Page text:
Digitally controlled FM transmitter with 2 line LCD display

  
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Each step will result in a self functional unit. In the end of this journey, you will be able to link the steps together into a very powerful FM transmitter. This part will explain the main controlling unit for the FM transmitter. This part is very important since the transmitter frequency is digitally controlled and thereby very stable. The PIC16
Digitally controlled FM transmitter with 2 line LCD display - schematic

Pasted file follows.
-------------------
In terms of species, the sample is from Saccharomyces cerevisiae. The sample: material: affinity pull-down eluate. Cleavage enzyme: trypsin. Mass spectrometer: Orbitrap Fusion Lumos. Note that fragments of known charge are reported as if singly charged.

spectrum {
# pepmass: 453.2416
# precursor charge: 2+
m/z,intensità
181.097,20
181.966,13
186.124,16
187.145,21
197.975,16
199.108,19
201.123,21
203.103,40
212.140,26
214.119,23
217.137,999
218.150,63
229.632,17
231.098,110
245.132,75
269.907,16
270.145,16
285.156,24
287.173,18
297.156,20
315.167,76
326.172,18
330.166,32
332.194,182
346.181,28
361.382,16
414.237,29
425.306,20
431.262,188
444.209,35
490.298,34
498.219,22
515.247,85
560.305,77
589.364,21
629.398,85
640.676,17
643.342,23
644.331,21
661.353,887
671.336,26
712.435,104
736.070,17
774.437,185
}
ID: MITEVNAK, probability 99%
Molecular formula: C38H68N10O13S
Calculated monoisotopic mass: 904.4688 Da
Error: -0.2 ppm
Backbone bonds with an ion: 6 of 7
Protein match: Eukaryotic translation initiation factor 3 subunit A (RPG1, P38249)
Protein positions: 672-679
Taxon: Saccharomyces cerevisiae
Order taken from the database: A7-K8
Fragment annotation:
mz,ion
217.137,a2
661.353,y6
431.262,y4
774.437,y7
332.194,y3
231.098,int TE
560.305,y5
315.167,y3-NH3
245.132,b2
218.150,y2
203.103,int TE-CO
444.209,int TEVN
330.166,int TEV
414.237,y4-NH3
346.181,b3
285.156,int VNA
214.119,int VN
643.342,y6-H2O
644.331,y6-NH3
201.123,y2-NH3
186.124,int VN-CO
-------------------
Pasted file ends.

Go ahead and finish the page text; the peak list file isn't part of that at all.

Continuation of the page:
F870 will always remember the last frequency you used and when the power is connected, the first thing that happens is that the transmitter PLL and display will be uppdated. (If you never will change the frequency with the buttons and don`t want a LCD display, you can set the initial frequency and still use this controling circuit. ) The easiest way to make a RF oscillator stable is to implement some kind of frequency regulating system. Without any regulating system, the oscillator will start to slide in frequency due to temperature shift or other influences. A simple and common regulating system is called PLL. In this construction the VCO range is 88 to 108 MHz. As you can see from the blue arrows, some energy goes to an amplifier and some energy goes to the PLL unit. What the PLL do is that it compare the VCO frequency with the reference frequency (which is very stable) and then regulated the VCO voltage to lock the oscillator at desired frequency. The last part that will affect the VCO is the audio input. (Synthesizer and PLL can be broke down into complex regulating system with lot of math. I hope all PLL experts have indulgence with my simplyfied explanation below. I try to write so even fresh born homebrewers can follow me. ) The picture above shows you the phase detector. It has two inputs A, B and one output. The output of the phase detector is a current pump. The current pump has three states. One is to deliver a...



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